What we love (and hate) about political commentary:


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Political commentary: where the great intellects of our time appear together to discuss ideas about our country, and express concerns about the future of our democracy. Or a bunch of angry “journalists” who talk as loud as they can for ratings. Both inhabit the media and have audiences that they influence with their words. In one moment, we can hear words of wisdom from these strong-minded analysts, and in the next, complete nonsense. Below are Grant Smith and Jacob Worrell’s opinions on the best (and worst) parts of what political commentators do.

Bad: Being overemotional while reporting

The best way to convey how bad this common quirk of commentators is by an example, although it is an older one. In June of 2012, MSNBC host Ed Shultz was covering the recall of Wisconsin Gov. Scott Walker. Schultz, who was perfectly open about his support of Walker’s opposition, was visibly shaken when he reported that Walker had survived the recall and would stay in office. At first he tried to refute his own network’s reporting, by claiming the race was too close to call, then he claimed that Scott Walker could be indicted with no evidence to support this claim. He then, after finally admitting Walker had won, added that it was “not going to be an easy night for this broadcaster.”  Schultz let his emotions get the best of him, and his commentary suffered because of it. With any job that requires objectivity, any personal feelings must be left at the door. Nobody asked Schultz, or any other commenter, how he or she feels about what happened.

Good: Creating forums for debate

It is important that we have straight news, such as NBC Nightly News or any of the other network nightly news shows. But what is missing on these platforms is debate. Any given night of a cable or opinion news show, a host (if they are good) will feature a variety of voices, each with a different take on the story. A viewer can have the added benefit of not only being told about the story, but also having the option to be further informed about it and have access to each side. For the scores of uninformed voters out there, these segments on political commentary programs can be invaluable to making an informed decision.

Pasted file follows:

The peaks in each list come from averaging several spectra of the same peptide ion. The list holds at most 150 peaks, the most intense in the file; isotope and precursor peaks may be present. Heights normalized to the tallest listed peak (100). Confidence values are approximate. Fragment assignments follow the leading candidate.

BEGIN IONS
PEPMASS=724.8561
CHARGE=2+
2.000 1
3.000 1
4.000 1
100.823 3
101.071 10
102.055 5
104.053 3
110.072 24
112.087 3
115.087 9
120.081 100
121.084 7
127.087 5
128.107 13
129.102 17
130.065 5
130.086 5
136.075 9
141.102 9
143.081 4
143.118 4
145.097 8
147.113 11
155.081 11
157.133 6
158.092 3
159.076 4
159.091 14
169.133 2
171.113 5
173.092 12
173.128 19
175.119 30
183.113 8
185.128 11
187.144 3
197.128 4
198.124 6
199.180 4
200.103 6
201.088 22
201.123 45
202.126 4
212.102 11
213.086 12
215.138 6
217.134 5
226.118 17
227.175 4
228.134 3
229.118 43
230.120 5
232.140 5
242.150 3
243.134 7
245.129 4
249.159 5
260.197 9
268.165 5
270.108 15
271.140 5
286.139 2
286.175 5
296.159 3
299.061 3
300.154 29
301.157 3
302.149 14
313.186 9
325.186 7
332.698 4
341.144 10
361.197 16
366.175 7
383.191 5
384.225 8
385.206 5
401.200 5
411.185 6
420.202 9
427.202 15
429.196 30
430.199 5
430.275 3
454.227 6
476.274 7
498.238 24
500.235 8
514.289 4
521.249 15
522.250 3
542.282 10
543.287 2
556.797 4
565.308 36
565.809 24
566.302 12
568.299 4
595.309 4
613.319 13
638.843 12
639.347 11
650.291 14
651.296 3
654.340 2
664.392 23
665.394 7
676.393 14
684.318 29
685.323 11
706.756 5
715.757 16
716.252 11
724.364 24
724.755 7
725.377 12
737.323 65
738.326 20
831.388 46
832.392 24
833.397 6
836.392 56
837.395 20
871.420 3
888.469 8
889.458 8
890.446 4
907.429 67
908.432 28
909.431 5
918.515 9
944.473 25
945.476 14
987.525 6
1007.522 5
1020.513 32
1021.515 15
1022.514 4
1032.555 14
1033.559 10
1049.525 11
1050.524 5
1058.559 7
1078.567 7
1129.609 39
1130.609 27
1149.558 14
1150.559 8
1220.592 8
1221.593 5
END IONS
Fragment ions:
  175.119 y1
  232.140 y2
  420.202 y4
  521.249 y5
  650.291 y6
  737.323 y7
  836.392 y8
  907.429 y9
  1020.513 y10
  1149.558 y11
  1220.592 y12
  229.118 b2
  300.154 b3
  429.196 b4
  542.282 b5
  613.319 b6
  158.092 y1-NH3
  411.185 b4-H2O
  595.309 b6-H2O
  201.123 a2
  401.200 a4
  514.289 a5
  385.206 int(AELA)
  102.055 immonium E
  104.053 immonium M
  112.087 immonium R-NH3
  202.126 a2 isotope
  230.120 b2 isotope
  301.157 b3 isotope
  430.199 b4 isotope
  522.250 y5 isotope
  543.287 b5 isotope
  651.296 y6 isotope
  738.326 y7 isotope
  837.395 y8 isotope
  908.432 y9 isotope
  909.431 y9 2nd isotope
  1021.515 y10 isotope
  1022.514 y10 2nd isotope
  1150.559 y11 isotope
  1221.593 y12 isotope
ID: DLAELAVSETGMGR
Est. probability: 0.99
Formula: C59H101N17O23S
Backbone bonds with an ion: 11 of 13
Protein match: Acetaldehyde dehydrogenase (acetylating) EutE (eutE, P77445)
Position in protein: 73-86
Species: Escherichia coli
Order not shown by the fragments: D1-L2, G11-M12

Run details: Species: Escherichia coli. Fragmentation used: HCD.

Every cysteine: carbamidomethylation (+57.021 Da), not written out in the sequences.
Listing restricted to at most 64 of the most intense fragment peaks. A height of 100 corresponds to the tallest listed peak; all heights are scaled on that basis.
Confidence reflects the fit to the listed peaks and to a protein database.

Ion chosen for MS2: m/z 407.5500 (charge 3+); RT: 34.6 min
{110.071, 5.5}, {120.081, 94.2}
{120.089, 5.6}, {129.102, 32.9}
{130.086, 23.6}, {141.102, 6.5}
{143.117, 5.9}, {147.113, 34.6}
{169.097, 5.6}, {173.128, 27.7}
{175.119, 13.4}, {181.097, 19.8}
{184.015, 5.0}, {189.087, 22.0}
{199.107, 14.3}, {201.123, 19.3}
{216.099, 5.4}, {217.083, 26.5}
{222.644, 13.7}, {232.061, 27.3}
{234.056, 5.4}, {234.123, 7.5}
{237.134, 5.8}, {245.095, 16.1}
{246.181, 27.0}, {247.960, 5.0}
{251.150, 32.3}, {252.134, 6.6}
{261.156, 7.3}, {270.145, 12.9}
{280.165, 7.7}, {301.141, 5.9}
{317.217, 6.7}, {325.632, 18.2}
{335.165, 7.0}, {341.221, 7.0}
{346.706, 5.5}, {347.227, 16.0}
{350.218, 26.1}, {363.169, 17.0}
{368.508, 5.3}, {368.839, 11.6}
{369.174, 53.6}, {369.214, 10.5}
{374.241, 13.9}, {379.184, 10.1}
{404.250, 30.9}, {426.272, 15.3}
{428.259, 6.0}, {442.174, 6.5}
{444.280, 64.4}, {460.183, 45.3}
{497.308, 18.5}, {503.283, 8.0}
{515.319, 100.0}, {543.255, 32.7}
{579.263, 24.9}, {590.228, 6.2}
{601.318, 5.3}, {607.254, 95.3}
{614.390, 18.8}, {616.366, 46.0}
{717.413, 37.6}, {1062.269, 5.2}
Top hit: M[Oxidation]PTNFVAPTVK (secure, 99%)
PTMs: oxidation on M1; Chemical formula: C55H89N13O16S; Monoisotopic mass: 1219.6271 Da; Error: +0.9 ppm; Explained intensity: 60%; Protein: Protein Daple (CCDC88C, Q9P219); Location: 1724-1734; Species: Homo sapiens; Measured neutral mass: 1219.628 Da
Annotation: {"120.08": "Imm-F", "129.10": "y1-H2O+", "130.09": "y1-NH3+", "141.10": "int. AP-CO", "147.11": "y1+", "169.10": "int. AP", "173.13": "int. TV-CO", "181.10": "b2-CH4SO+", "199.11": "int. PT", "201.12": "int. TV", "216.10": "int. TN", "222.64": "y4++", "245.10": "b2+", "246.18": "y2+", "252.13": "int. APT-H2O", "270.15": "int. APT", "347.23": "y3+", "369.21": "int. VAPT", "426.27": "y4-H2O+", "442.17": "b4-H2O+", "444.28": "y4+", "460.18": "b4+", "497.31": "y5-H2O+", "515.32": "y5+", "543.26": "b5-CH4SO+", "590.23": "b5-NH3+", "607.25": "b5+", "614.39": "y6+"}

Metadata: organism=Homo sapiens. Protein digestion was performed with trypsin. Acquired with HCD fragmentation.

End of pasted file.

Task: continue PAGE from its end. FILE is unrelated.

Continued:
Bad: Taking quotes out of context

Commentators usually use factual information to support whatever claims they are making. This is good until something is taken out of context and skewed to fit a particular angle that may reflect what was said inaccurately. Many conservative commentators claimed that Barack Obama did not think that business owners had earned what they had, when he said that they “didn’t build that,” but that statement was taken completely out of context (Obama was talking about the nation’s infrastructure). Things like this diminish the credibility of a commentator and overtly reveal what the commentator intended to be a covert agenda.

Good: Accurate fact-checking and careful journalism

Commentators, while they have leeway to debate and be opinionated, are still to be held accountable for conveying factual information to the public. In the media world, the responsibility falls squarely on the media source to ensure all information is true. Should they fail to do this, they risk losing valuable credibility and thus readers or viewers.

Bad: Genuine news reporters attempting to take on the role of a commentator

News reporters cover news. Period. It should never be acceptable for a reporter covering a news story to throw in an opinionated statement edgewise, under the guise of credible, factual reporting. News shouldn’t tell people what to think, it should tell them what to think about.